in its creation. Such is not the situation here. There is no specific federal action, by legislation or otherwise, granting to the Burlington County Bridge Commission the right to charge tolls which would provide for a profit on its cost in acquiring the two bridges. Furthermore, in none of those cases was there a prior adjudication by a state court holding that the instrumentality concerned was without power to exercise the authority granted by federal action.
The case of Covington & Cincinnati Bridge Co. v. Kentucky, 1894, 154 U.S. 204, 14 S. Ct. 1087, 38 L. Ed. 962, involved a bridge company incorporated under the laws of Kentucky which provided that the corporation In order to become effective, required approval by the State of Ohio, since its purpose was to construct and operate a bridge connecting the two states. The necessary approval of both states was obtained and the bridge was erected. Subsequently the State of Kentucky enacted a provision attempting to limit the rate of toll to be charged on the bridge, and for failing to comply with that enactment the bridge company was prosecuted. In reversing the resulting conviction the United States Supreme Court based its holding on the fact that the bridge was built with the consent of both states, and that any action by one of them with respect to the toll-fixing would nullify the corresponding right of the other. It held therefore that since the bridge accommodated the flow of interstate commerce, Congress alone possessed the power to resolve such differences and to enact a uniform scale of charges which would be operative in both directions. Such a case must be limited to its particular facts and is also distinguishable from the instant case.
In the case at bar the decision of the New Jersey Supreme Court goes no further than to hold that the plaintiff, having been created under specific legislation of New Jersey, has no power other than those explicitly granted in that legislation. The United States Supreme Court has denied certiorari and has denied a petition for a rehearing. No case has been cited by the plaintiff as authority for its assertion that the adjudication is not binding upon this court under principles of res adjudicata.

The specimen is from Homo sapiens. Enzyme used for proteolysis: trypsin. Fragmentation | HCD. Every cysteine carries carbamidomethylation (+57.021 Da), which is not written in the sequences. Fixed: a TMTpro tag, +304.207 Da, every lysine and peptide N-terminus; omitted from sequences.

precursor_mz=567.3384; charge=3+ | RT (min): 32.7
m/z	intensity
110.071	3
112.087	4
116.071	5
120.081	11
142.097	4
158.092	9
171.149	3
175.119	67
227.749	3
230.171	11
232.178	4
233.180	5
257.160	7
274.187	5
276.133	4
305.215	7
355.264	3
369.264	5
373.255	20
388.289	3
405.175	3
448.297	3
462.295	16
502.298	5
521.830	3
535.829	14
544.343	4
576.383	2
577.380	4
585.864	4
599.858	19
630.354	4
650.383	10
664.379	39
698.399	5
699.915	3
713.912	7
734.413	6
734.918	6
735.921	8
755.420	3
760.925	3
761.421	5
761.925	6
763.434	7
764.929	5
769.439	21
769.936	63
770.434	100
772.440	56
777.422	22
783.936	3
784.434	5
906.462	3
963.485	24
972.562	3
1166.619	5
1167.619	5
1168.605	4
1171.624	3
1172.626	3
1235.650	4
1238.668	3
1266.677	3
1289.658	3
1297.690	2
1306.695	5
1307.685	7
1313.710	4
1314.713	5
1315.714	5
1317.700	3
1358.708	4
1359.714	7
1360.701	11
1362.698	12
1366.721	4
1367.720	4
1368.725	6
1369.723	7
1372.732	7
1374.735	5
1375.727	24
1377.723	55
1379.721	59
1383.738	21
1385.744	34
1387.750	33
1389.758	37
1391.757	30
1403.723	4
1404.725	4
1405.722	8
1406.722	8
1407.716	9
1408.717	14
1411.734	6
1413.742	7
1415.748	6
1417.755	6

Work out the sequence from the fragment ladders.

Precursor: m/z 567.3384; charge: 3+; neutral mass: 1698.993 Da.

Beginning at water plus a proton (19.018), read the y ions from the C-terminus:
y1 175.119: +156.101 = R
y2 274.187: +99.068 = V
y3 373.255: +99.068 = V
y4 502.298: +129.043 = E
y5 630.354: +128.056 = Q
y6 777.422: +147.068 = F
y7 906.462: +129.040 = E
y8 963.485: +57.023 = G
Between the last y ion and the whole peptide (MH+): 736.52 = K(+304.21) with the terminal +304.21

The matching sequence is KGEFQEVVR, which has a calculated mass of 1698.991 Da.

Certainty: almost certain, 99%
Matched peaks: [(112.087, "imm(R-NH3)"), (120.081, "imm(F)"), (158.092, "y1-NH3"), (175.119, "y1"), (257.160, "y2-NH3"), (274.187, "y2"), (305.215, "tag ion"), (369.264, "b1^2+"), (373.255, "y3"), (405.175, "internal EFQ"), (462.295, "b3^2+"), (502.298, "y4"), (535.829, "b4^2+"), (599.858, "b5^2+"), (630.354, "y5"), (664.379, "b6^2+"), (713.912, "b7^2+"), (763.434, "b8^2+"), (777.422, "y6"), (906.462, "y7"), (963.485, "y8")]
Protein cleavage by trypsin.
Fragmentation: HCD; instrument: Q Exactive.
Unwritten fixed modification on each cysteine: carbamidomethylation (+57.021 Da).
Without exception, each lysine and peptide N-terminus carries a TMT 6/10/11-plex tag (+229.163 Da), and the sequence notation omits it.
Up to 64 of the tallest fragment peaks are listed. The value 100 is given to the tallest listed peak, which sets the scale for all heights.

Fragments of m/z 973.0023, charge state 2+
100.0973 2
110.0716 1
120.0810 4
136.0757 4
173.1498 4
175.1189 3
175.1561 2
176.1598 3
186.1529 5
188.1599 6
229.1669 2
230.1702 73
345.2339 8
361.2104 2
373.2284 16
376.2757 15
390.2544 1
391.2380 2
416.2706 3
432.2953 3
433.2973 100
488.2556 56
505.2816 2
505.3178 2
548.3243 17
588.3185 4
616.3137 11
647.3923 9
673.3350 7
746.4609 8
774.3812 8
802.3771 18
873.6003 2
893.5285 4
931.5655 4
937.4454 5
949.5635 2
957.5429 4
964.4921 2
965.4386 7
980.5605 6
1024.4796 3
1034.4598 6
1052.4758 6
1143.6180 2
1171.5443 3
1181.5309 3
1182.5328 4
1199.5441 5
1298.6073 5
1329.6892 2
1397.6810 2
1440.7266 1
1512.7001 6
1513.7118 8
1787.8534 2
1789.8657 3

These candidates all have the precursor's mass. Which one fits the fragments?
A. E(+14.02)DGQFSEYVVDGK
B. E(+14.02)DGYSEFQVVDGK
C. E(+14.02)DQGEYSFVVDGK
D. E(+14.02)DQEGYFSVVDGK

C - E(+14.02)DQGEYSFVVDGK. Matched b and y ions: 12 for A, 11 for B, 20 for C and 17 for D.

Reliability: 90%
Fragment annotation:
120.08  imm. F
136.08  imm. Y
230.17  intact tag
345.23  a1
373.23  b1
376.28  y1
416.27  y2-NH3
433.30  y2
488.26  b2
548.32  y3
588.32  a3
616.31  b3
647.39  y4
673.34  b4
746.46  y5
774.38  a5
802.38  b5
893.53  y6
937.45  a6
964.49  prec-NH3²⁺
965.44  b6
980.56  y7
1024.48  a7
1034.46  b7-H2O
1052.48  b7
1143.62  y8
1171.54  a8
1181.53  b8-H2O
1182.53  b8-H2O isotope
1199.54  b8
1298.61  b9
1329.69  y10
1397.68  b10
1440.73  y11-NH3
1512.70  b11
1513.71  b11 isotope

The plaintiff, however, claims that the decision of the New Jersey Supreme Court, with regard to restricting the rates of toll, was beyond the jurisdictional power of that forum due to the fact that it related to interstate commerce.
The case of Grubb v. Public Utilities Commission, 1930, 281 U.S. 470, 50 S. Ct. 374, 74 L. Ed. 972, stands for the proposition that state and federal courts have concurrent jurisdiction of suits of a civil nature arising under the Constitution and laws of the United States, save in exceptional cases where the jurisdiction has been restricted by Congress to the federal courts. The United States Supreme Court, in denying certiorari, has seen fit not to review the action of the Supreme Court of New Jersey in this instance, and while such denial is not to be taken as an adjudication on the merits, I fail to see how this court can act as an appellate tribunal to determine the propriety of the judgment of the New Jersey Supreme Court.
In any event, if it be assumed that this court is not limited by principles of res adjudicata and full faith and credit, the plaintiff, in order to prevail, must establish that the federal statutes authorize it to charge tolls which include a profit factor.